A program to improve the educational outcomes for children in foster care is being launched in Pima County.
Pima County is home to about 4,000 foster children — more than a quarter of the 14,000 children in the system across the state.
While the goal of removing a child who has experienced neglect or abuse is to improve his or her quality of life, recent studies have found that their educational futures are often bleak.
With these students’ higher rates of absenteeism and disciplinary referrals than their peers; a higher likelihood of performing below grade level, being held back in school and dropping out; and being less likely to attend a four-year college, education officials say there is a need for intervention.
“No group of students is more in need of educational success than children in foster care,” said Debbie D’Amore, chief deputy for the Pima County school superintendent. “Without educational attainment, many become reliant on the public welfare system, experience homelessness or are incarcerated.”
That’s where FosterEd, a national initiative that pairs at-risk foster children with “educational champions,” comes in.
The court-appointed educational champion could be a caseworker, counselor, foster parent or biological parent. Ideally, the champion would be a person the child already knows well, but with so many children in the foster-care system in Pima County, community members will also be called upon to volunteer.
The educational champion will be heavily involved with the child’s life and education, helping to keep him or her on track with schoolwork, communicating with teachers and generally taking charge of the foster child’s education. The volunteer and the child will also have the backing of a support team to assist and monitor progress.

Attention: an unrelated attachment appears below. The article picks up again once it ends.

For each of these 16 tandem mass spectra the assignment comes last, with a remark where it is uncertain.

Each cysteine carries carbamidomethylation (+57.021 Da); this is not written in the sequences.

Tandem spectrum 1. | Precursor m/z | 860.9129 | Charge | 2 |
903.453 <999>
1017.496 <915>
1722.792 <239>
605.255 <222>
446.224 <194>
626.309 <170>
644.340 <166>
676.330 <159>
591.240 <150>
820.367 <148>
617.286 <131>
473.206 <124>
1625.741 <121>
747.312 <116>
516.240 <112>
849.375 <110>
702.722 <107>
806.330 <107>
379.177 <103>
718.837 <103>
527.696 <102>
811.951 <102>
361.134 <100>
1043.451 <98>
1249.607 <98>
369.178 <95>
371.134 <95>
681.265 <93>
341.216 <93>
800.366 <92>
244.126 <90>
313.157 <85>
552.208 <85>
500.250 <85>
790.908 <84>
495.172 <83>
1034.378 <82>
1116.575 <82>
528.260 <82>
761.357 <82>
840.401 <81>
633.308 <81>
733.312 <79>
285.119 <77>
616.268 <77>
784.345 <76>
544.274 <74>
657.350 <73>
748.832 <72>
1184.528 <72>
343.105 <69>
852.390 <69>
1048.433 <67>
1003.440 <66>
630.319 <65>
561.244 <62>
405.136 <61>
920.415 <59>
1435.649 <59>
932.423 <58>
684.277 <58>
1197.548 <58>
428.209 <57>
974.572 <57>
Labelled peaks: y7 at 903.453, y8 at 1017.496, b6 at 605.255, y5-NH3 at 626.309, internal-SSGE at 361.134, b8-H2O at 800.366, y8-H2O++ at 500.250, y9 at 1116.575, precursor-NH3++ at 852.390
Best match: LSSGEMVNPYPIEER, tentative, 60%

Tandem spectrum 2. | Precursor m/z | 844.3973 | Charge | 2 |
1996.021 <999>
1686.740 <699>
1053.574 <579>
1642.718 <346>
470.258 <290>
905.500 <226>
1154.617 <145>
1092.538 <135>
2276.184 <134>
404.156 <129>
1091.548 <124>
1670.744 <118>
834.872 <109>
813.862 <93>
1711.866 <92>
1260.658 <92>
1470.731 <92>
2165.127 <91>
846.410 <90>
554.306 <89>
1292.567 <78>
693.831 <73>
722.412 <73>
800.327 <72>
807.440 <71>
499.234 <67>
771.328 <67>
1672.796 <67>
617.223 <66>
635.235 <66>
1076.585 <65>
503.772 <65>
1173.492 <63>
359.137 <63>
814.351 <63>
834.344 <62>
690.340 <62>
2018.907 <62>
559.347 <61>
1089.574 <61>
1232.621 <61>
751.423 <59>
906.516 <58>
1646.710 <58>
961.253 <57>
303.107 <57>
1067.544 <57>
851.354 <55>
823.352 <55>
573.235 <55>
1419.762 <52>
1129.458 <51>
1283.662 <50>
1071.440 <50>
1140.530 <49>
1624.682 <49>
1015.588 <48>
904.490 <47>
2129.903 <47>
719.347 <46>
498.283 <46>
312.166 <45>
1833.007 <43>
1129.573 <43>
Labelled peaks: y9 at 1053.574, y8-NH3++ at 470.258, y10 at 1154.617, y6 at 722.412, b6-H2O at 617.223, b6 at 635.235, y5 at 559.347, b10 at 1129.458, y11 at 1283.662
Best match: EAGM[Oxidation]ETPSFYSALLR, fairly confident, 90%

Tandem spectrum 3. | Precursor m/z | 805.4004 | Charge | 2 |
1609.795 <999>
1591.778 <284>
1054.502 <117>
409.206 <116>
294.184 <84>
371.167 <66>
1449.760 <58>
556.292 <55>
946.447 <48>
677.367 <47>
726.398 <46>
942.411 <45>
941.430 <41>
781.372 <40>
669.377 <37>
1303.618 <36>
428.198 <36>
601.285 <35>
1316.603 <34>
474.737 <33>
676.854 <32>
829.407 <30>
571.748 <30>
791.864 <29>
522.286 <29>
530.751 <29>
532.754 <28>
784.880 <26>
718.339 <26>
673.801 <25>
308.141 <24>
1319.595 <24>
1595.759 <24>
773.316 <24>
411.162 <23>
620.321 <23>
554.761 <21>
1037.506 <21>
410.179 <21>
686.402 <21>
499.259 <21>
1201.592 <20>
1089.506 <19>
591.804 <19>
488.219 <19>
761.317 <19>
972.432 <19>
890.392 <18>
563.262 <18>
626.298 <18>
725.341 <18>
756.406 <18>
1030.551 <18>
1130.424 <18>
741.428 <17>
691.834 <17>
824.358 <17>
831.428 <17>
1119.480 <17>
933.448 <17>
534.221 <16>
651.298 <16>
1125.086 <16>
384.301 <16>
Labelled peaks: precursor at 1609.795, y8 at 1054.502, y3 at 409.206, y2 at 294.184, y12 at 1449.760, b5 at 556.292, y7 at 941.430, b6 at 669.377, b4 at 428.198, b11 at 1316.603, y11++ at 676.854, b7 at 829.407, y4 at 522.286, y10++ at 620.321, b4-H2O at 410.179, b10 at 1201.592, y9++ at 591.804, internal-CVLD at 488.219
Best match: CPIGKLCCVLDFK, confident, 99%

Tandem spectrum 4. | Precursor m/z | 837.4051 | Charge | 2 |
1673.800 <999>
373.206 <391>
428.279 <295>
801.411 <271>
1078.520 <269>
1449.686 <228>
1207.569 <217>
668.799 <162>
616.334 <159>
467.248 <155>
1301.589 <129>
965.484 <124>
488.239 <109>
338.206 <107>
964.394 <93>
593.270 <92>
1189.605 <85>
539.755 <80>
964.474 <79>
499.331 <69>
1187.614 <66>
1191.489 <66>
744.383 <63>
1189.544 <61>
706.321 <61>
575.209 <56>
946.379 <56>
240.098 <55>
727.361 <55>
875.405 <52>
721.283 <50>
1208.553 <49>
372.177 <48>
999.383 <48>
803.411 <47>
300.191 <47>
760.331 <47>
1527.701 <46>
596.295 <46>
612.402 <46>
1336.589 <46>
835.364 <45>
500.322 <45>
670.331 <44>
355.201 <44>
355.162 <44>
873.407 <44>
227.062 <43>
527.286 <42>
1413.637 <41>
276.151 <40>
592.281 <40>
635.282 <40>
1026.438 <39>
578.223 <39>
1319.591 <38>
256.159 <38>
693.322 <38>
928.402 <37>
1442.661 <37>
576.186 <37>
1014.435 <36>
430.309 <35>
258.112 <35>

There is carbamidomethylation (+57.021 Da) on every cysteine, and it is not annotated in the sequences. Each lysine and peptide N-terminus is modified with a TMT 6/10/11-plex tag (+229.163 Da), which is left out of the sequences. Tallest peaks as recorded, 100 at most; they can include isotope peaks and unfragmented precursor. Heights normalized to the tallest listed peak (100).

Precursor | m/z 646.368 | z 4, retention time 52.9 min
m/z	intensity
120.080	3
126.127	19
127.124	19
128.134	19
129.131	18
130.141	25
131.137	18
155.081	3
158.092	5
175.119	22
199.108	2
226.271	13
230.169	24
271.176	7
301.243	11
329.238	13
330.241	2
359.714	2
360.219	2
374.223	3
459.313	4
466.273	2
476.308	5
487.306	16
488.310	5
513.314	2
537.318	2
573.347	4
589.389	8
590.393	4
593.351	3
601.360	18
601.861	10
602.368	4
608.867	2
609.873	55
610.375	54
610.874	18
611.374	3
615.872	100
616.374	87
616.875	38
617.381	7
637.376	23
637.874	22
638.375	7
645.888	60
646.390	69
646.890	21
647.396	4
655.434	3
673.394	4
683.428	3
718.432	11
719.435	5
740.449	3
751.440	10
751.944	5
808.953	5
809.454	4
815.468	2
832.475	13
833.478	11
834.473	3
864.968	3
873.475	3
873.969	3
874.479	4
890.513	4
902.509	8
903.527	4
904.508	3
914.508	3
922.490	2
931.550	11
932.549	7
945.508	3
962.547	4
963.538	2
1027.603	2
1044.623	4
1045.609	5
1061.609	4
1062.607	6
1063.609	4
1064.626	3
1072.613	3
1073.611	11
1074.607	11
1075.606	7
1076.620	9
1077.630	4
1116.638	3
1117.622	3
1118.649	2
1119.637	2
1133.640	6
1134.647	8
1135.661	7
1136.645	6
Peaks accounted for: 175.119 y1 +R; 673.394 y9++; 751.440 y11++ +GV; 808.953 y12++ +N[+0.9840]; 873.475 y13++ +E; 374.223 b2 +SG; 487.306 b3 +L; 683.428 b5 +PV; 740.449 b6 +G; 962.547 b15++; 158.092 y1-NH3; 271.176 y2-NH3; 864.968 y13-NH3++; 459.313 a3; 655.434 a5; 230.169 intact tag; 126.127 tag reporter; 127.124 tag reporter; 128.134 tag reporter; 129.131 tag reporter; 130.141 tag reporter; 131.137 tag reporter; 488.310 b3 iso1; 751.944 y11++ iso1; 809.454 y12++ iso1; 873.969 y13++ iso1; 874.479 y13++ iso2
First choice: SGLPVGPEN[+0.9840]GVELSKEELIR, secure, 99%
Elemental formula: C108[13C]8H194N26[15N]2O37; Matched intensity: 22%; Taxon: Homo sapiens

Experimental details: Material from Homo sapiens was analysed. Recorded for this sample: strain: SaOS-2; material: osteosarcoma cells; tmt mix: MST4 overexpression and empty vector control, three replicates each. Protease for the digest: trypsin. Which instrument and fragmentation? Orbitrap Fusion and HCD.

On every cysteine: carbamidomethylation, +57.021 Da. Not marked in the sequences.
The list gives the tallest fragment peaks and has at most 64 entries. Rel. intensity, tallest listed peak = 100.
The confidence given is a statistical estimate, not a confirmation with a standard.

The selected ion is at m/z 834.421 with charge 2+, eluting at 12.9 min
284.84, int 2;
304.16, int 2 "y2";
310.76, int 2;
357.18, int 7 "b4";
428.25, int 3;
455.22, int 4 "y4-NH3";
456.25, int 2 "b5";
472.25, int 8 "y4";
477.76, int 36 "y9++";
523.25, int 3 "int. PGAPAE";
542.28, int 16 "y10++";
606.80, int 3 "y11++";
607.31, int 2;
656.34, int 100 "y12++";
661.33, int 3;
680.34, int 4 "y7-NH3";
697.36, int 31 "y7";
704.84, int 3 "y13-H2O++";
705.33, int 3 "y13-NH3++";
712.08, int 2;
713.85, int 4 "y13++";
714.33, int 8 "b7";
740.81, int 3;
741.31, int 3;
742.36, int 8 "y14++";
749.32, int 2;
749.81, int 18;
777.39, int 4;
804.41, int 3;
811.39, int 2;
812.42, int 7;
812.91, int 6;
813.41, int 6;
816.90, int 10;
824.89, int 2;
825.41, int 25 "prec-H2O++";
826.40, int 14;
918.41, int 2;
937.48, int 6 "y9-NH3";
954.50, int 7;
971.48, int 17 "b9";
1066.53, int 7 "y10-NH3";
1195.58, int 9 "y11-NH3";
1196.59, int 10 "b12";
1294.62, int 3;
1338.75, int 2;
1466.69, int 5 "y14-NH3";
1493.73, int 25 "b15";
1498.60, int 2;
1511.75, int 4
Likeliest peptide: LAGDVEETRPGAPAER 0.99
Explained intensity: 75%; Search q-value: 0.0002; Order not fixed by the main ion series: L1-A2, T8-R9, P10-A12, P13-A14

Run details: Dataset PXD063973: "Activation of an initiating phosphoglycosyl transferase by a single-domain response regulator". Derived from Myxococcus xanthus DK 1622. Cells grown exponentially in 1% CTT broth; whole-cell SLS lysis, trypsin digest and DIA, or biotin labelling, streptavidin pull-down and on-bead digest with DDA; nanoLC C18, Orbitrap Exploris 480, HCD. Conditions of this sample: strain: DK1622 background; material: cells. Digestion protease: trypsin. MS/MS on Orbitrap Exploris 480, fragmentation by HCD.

The program, which is in a two-year pilot phase, is a collaboration between local school districts and child-welfare and judicial agencies, which will work to develop new practices and policies to ensure educational success for foster children.
“Improving the educational outcomes of students in foster care cannot be accomplished by any one agency alone,” said Pauline Machiche, program manager for Child Protective Services in the region. “It requires increased collaboration and communication, and increased commitment to ensuring foster children receive the educational opportunities they need.”
The Pima County project will serve as a pilot for a statewide effort. Only two other states, California and Indiana, have implemented the FosterEd program.
Data collected over the two-year period will be used to show improvements in attendance, behavioral referrals, test scores, graduation rates and mobility.
Financial backing for the project is from the Arizona Community Foundation; Community Foundation for Southern Arizona; Helios Education Foundation; Paul and Amy Blavin; Eaglet Fund; Troller Fund; Kieckhefer Foundation; Ventana Charitable Foundation; and the Blessings Fund.